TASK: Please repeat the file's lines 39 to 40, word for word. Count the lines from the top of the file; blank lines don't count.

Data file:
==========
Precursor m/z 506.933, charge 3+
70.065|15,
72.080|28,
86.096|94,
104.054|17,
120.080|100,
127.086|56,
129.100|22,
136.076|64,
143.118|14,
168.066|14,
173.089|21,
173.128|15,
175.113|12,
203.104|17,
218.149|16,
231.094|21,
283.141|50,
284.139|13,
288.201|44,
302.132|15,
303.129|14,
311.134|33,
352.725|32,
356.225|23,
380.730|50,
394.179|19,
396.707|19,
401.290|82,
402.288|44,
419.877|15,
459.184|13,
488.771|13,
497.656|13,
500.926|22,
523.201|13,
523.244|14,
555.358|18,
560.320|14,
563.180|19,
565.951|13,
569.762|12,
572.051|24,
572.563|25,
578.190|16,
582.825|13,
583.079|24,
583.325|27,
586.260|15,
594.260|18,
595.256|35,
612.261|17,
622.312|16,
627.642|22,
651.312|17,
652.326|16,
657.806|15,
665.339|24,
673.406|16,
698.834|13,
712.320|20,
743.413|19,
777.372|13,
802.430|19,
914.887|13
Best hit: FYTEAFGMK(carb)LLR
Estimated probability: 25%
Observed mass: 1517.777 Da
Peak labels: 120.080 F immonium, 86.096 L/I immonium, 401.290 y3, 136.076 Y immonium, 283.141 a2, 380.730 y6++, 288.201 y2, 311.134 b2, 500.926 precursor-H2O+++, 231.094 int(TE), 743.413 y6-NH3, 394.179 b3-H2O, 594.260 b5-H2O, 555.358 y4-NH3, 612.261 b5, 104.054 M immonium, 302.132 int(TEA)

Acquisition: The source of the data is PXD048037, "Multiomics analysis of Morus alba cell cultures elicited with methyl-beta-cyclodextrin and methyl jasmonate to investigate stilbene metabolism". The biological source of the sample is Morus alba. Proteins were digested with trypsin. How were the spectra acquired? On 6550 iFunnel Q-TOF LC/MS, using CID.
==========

560.320|14,
563.180|19,